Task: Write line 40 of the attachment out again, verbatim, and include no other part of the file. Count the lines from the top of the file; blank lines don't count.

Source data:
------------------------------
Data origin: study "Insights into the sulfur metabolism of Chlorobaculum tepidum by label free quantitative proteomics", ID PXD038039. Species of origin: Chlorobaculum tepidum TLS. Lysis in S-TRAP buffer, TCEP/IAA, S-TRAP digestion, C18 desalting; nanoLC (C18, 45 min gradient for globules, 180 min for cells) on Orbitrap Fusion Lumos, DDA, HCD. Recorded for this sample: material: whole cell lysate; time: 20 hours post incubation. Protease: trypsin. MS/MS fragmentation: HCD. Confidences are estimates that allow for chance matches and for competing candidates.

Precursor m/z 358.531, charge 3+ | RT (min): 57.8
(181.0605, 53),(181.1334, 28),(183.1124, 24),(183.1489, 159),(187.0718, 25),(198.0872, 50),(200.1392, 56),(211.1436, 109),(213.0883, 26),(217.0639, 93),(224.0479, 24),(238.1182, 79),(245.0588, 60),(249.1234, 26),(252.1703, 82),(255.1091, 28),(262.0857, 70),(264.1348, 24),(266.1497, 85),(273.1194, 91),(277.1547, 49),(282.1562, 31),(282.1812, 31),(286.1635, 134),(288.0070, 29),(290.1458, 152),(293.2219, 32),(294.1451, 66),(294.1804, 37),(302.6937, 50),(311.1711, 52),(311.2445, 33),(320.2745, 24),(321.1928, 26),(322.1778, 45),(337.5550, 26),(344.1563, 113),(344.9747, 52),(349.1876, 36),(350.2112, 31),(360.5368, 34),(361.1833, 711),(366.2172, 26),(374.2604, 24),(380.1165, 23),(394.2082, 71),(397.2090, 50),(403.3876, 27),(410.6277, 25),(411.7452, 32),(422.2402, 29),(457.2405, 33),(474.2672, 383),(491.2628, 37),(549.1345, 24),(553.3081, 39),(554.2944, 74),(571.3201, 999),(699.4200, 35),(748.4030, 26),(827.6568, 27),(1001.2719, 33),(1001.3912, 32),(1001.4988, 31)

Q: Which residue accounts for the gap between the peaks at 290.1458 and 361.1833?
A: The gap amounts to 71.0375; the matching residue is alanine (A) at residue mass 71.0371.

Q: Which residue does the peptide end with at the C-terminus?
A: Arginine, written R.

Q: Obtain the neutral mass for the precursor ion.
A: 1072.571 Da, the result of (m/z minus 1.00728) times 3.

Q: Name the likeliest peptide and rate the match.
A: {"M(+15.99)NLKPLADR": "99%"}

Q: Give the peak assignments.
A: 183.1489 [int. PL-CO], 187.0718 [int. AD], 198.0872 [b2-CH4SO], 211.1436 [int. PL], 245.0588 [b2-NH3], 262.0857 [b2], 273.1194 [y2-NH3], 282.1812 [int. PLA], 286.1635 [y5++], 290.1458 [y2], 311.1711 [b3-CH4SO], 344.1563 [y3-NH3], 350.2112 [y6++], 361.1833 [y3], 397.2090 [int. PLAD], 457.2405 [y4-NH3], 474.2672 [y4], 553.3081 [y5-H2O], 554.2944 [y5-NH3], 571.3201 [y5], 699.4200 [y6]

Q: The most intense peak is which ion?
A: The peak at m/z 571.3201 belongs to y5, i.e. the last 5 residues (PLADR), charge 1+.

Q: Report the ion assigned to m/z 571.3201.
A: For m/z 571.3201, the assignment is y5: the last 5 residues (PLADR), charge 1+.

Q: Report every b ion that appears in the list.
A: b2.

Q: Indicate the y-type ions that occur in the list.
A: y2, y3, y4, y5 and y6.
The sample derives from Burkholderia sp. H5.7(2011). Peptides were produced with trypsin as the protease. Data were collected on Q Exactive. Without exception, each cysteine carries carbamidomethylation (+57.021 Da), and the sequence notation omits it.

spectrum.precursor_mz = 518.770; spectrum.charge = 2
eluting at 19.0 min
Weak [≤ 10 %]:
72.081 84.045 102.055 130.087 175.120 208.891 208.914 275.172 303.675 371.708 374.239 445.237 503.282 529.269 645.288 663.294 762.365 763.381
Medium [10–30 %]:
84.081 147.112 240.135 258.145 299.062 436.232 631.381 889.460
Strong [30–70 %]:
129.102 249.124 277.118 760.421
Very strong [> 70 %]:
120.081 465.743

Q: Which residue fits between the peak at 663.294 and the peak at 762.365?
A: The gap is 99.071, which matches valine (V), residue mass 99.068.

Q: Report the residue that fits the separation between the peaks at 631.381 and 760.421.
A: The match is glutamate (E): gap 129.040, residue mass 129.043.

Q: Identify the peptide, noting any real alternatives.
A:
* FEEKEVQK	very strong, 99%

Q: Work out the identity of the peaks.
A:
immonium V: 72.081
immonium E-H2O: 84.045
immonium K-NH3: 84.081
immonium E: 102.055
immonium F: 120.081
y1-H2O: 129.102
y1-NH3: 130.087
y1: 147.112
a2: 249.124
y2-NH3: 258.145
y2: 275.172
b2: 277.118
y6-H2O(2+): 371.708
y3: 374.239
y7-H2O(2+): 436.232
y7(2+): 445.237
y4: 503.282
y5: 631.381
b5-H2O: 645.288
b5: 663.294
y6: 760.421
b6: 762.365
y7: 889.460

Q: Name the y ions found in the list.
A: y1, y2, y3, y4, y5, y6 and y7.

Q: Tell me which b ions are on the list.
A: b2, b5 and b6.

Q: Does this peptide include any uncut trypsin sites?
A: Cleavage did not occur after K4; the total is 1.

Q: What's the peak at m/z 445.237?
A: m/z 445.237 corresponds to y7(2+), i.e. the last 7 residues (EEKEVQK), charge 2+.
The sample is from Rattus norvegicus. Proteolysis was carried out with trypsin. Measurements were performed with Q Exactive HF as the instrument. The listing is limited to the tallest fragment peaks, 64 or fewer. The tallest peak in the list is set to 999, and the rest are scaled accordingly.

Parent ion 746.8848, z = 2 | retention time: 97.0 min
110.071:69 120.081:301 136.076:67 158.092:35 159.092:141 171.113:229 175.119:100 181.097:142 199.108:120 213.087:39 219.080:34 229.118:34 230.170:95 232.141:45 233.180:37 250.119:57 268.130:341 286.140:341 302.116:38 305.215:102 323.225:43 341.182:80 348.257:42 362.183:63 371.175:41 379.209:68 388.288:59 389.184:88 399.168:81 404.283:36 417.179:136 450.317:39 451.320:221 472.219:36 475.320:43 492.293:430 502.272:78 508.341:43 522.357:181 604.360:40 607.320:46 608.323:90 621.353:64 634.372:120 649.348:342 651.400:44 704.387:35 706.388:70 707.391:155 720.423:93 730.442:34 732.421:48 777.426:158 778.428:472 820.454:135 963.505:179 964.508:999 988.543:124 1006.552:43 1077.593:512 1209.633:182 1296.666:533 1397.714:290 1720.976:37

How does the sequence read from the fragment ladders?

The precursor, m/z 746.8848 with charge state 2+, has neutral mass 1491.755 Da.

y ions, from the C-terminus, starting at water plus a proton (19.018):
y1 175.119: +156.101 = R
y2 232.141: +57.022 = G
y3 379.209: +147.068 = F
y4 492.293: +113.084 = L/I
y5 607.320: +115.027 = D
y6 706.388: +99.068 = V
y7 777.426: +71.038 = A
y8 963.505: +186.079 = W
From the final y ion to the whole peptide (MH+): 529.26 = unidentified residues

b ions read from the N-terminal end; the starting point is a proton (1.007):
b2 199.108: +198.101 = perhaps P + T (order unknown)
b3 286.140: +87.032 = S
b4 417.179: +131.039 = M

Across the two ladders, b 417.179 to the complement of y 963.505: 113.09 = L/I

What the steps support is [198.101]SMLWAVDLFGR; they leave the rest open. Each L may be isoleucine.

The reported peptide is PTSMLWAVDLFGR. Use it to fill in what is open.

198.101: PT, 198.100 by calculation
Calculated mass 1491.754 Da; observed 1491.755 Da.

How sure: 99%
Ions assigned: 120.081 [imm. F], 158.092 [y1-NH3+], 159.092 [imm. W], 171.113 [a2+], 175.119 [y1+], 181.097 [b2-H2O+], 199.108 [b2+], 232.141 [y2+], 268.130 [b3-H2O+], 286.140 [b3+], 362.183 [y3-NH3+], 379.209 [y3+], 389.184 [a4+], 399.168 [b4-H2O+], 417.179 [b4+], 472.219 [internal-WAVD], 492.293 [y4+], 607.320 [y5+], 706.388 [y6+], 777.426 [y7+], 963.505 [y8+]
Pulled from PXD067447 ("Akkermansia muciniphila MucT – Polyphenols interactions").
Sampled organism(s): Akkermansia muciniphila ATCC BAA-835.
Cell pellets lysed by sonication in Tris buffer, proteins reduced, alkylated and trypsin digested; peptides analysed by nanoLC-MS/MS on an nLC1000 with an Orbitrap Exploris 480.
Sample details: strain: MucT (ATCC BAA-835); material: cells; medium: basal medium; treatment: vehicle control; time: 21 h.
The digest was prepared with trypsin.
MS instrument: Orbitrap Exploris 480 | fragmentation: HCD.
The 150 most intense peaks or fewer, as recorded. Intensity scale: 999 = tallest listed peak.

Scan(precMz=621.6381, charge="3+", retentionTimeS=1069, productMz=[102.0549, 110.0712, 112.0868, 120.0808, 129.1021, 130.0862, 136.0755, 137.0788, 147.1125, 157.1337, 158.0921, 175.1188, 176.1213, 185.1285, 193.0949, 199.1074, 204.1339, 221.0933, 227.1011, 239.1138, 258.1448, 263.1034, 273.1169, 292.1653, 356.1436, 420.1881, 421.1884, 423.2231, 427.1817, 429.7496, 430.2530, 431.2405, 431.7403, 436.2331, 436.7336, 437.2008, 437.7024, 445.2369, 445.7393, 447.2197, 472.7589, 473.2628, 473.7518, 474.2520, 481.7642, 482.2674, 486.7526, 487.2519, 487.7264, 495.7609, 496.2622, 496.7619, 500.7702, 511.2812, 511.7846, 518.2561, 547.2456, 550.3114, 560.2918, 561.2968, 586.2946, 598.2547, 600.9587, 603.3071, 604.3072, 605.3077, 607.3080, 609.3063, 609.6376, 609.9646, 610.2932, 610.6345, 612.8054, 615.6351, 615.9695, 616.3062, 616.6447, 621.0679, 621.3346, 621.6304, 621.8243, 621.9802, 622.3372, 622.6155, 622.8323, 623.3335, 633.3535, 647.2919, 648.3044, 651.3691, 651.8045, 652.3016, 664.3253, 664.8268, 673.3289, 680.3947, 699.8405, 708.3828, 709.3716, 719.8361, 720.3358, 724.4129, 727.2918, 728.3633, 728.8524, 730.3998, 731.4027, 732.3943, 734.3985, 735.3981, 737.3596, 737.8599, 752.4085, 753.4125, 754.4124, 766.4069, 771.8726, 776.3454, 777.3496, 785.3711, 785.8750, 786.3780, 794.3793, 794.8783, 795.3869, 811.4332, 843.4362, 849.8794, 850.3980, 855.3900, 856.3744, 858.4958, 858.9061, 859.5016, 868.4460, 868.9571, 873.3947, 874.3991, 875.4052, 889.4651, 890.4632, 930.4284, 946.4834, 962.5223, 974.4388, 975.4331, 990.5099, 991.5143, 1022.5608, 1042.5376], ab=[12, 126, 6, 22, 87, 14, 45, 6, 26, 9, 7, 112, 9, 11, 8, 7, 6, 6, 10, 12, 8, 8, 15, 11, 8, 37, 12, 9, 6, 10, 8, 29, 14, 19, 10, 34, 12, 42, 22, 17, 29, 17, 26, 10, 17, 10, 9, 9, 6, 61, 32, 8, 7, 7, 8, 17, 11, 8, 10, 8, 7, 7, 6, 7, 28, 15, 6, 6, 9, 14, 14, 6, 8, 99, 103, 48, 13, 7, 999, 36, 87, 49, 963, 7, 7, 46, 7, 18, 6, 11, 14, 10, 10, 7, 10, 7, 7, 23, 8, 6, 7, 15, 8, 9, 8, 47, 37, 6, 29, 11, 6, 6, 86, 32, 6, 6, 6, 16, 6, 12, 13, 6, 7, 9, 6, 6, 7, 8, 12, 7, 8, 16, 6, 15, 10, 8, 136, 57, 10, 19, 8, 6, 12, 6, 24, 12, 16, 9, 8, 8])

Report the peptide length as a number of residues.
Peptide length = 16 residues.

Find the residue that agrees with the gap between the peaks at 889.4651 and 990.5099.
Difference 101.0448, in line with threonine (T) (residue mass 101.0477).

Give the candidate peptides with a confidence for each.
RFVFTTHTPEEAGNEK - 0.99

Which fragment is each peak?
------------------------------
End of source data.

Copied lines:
Q: Work out the identity of the peaks.